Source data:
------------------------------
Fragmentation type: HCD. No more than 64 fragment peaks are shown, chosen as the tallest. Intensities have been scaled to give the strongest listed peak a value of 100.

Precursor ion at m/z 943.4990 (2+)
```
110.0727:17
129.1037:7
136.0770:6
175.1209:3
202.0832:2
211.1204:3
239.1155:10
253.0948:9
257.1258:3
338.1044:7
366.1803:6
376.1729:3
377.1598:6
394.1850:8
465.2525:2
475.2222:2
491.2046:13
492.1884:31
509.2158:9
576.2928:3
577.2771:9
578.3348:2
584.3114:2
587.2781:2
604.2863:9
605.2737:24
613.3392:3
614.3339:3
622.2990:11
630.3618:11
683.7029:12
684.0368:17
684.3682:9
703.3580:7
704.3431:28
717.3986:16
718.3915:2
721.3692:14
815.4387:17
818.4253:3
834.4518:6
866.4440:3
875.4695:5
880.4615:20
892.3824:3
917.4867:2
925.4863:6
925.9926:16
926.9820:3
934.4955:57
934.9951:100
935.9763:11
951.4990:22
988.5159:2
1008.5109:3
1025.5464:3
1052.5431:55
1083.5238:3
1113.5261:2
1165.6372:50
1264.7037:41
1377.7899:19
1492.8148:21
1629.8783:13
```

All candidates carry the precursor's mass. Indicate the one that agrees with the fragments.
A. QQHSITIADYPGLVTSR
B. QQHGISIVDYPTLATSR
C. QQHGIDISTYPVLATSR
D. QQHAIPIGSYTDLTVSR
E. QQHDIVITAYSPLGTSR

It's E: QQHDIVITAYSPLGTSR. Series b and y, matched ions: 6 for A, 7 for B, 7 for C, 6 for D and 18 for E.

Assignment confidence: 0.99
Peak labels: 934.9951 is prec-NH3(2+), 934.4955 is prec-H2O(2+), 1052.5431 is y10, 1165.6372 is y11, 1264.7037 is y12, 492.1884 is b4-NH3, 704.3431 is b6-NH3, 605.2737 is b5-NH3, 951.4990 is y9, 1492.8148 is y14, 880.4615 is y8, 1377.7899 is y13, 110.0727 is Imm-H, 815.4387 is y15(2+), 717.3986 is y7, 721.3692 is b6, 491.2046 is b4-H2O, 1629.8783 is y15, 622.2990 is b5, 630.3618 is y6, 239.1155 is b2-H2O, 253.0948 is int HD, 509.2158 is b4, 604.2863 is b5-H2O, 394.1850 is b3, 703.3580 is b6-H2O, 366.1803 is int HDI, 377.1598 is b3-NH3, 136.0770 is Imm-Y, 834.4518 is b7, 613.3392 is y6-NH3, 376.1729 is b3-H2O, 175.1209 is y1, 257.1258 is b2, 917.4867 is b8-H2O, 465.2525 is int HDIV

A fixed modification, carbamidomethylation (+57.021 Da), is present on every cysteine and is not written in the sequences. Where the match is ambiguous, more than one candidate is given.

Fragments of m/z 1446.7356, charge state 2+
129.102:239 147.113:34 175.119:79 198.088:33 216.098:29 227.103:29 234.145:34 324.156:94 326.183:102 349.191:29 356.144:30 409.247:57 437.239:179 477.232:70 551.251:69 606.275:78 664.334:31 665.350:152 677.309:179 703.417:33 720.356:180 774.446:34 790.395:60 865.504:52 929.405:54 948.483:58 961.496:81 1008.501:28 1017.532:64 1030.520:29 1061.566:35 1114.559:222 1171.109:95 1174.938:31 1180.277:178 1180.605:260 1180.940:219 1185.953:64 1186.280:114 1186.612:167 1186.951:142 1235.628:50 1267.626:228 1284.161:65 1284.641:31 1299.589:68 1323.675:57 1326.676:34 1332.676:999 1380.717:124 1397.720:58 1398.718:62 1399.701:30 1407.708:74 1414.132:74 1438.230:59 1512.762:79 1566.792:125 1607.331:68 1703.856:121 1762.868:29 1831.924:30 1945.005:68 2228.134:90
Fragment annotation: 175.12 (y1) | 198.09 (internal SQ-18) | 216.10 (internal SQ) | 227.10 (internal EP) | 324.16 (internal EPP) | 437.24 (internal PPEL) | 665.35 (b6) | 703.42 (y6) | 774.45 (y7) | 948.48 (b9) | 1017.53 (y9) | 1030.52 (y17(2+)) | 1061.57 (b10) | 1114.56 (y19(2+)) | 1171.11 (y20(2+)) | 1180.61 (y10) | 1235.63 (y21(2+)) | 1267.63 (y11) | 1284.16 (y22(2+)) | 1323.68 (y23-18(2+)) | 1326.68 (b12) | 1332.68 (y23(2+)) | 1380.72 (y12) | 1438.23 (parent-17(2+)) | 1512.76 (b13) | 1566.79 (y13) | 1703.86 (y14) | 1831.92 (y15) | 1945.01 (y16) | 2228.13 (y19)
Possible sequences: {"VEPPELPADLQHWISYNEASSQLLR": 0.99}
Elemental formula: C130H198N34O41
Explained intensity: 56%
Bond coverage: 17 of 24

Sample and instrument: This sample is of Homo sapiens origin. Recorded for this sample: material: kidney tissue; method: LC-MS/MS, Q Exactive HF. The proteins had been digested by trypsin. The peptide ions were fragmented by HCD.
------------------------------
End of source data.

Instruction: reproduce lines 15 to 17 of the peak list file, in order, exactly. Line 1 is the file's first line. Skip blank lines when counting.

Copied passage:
376.1729:3
377.1598:6
394.1850:8